A Response to Professor Harish Trivedi’s “Conversation on English in India”*
To talk with Professor Harish Trivedi on any topic is always a stimulating experience, and this one is no exception. We should note that the demand for English by Raja Rammohun Roy, Iswarchandra Vidyasagar and Akshaya Kumar Datta, among others, was voiced long before Macaulay’s oft-quoted Minute which was intended to create “a class of persons, Indian in blood and colour, but English in taste”. Twelve years earlier, in 1823 Roy had written, “The Sanscrit language . . . is well known to have been for ages a lamentable check on the diffusion of knowledge.” Over the past two centuries, we have assimilated both the English language and cricket, and have excelled in both. (How many native speakers of Hindi have done the same with, say, Tamil?) What right have those with foreign degrees in English to smile when fellow Indians pronounce “fish” as “feesh” while finding Geoff Boycott’s pronunciation of “runs” as “ruuns” charming? English is no longer just a link language—it is the lifeline for progress in every sphere of endeavour. Even in those countries where it is not deeply entrenched, the captains of industry and commerce, engineers, scientists and doctors have a sound working knowledge of English. In India, the impractical 3-language formula of the 1950s quietly gave way to the sensible 2-language one; thus, Bhojpuri and Telegu speakers are no longer confronted by a language barrier.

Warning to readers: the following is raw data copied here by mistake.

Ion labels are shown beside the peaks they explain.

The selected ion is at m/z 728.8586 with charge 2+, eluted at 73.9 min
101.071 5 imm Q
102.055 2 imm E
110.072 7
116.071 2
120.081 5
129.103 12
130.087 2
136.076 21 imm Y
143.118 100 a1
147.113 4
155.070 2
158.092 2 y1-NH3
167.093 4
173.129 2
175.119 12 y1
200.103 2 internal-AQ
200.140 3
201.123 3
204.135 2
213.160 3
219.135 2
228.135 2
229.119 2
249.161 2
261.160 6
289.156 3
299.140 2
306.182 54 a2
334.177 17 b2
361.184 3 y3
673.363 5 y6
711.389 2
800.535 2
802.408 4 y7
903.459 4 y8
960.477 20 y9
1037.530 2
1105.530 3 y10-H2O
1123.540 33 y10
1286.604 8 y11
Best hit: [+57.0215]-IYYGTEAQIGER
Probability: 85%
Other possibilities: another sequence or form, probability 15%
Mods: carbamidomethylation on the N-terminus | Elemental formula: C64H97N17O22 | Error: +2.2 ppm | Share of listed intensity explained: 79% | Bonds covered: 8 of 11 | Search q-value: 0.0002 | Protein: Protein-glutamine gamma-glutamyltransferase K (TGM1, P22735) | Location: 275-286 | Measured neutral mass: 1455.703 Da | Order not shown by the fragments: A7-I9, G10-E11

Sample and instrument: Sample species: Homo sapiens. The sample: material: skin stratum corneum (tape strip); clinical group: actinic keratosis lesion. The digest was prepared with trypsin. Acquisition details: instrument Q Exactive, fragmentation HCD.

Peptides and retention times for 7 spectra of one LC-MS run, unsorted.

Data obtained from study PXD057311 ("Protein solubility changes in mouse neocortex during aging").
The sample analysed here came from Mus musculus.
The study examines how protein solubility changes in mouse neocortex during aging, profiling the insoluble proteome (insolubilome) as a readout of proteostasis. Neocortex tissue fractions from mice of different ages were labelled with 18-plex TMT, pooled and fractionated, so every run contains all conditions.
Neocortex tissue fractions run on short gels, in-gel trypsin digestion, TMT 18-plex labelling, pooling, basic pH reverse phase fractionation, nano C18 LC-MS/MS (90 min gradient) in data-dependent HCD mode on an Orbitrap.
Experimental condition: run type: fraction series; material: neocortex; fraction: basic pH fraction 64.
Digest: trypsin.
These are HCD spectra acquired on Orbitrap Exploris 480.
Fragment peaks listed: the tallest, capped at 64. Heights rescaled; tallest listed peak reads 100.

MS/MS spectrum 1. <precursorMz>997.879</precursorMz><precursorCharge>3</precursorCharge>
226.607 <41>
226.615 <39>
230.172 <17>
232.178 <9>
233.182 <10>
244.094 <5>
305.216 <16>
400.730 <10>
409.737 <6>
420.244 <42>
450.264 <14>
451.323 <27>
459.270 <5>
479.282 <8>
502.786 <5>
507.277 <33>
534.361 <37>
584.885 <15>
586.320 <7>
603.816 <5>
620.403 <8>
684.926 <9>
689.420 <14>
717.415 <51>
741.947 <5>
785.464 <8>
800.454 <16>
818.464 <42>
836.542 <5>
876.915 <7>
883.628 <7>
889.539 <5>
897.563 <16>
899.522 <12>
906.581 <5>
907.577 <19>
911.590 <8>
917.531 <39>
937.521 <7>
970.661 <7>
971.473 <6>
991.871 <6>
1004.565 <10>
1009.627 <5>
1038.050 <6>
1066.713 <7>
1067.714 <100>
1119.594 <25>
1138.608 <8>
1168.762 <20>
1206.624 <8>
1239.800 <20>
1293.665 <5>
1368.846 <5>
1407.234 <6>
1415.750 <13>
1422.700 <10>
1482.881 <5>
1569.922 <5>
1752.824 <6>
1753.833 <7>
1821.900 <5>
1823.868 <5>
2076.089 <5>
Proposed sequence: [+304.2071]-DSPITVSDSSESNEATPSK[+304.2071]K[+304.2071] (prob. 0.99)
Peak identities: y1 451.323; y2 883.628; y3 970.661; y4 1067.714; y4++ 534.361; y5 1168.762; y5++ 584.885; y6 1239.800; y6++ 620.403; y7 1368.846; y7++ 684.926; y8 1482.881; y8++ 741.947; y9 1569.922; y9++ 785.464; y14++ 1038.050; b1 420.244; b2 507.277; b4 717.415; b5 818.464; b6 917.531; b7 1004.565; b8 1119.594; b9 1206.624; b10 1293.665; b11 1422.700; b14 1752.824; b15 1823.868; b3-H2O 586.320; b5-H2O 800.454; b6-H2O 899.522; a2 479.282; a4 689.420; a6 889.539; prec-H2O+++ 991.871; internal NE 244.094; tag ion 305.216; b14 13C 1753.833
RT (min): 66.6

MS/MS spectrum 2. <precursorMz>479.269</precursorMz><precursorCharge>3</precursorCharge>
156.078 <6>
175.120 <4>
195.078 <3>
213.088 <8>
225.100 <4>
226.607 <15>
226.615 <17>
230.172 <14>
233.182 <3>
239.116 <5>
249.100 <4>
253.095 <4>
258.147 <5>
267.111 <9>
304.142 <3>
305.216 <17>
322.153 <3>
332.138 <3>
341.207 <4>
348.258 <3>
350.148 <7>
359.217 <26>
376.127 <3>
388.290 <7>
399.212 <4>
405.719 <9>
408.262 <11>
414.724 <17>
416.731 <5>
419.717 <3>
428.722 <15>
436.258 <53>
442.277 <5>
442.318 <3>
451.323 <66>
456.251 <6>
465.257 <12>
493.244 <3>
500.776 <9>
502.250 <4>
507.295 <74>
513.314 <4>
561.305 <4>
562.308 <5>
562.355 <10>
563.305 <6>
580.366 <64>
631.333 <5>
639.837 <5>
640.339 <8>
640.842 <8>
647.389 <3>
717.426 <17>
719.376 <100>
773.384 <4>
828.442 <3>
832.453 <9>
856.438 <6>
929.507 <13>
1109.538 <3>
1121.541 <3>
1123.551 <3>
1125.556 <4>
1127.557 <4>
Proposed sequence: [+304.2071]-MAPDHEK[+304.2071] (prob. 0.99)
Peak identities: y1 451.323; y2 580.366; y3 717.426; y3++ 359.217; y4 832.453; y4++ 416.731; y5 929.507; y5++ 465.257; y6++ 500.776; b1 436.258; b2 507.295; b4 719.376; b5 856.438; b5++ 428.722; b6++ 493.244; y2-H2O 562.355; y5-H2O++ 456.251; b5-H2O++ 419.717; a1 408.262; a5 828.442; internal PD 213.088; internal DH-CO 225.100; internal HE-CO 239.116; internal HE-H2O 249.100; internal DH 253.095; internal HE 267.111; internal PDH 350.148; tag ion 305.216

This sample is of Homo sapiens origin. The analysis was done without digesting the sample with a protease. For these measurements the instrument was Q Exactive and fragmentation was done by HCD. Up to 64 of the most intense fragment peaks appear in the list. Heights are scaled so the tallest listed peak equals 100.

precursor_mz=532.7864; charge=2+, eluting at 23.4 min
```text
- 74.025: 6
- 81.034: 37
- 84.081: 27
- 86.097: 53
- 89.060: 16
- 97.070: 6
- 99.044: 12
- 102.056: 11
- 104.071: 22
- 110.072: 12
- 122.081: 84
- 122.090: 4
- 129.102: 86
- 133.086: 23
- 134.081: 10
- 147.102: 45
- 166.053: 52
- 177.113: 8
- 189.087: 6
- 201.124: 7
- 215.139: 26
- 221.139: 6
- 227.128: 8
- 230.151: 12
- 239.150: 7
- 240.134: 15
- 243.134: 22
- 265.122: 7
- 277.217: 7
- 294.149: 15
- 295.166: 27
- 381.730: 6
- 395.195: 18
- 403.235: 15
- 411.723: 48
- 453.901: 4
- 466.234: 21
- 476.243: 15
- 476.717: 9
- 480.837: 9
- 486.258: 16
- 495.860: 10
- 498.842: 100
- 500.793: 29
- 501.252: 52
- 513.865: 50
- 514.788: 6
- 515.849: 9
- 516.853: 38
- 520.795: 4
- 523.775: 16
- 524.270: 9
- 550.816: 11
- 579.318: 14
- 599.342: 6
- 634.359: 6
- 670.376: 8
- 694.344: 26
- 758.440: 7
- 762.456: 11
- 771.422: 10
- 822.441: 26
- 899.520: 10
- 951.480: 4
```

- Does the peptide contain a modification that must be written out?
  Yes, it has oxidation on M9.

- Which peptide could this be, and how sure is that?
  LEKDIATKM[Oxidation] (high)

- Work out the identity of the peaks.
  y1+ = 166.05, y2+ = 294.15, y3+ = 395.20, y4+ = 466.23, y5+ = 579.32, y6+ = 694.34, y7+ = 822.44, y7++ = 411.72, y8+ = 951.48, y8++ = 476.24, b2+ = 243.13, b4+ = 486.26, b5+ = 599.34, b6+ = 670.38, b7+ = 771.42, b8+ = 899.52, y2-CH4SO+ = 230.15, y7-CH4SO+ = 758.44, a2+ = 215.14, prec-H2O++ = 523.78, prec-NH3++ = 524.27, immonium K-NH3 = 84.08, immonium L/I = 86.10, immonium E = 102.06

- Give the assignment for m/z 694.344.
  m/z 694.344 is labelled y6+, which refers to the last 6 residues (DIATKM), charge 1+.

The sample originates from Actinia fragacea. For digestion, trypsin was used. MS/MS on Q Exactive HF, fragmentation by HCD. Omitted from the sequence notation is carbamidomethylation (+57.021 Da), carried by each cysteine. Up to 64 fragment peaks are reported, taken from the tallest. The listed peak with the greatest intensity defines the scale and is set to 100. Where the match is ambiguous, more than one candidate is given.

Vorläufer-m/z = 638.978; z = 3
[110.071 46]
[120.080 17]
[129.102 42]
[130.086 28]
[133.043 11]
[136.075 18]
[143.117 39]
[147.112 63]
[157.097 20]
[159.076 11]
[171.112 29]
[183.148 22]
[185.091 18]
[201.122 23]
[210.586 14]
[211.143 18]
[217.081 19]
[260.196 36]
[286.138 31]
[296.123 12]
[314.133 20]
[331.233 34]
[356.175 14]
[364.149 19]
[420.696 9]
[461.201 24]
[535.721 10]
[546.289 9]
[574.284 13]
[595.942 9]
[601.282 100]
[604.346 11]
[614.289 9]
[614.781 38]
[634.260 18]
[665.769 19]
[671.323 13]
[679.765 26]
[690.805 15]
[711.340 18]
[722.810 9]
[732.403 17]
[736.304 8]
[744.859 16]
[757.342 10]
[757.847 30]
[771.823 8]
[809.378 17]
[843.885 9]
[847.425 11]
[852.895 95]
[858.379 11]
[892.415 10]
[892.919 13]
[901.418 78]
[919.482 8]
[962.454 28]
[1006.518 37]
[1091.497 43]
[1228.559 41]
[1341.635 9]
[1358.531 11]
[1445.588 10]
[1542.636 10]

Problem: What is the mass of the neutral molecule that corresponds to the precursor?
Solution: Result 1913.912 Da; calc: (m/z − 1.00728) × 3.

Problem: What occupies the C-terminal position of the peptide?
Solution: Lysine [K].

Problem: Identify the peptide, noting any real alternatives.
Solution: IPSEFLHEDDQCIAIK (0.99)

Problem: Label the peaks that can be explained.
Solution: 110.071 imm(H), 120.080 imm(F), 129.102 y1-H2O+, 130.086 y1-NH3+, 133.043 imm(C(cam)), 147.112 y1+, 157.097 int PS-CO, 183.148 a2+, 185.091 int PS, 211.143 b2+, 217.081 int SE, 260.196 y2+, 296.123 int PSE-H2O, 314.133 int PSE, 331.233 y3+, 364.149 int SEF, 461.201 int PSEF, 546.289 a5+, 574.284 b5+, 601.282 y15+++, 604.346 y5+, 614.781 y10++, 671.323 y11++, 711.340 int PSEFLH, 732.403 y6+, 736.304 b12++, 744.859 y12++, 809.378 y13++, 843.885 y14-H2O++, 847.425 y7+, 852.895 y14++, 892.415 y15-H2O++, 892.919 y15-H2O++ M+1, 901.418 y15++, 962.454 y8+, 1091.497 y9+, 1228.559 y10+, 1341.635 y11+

Regarding the study of English Literature, should we as teachers confine ourselves to canonical authors, or diversify? Students who seek admission to our BA Hons and MA programmes do so by choice, not compulsion. Our responsibility is to give them the best. What they study in college should not prevent them from doing their own private reading and research in other areas—cultural, social, or linguistic. A student of say, Physics at an advanced level would justifiably expect to be taught Quantum Theory, Relativity Theory, and Nuclear Fission, not Physiology or Morphology. Recently, at the Maharaja Agrasen College, my wife Jyoti asked a 1st year BA Hons (English) student what had attracted him to join this course. His reply was both eloquent and disarming: “I wanted to become a better person.”
*Sinha, Mona & Shahnaaz, Tasneem. (2016). In conversation with Professor Harish Trivedi: Reflections on English in India. Fortell, 32, 33-35.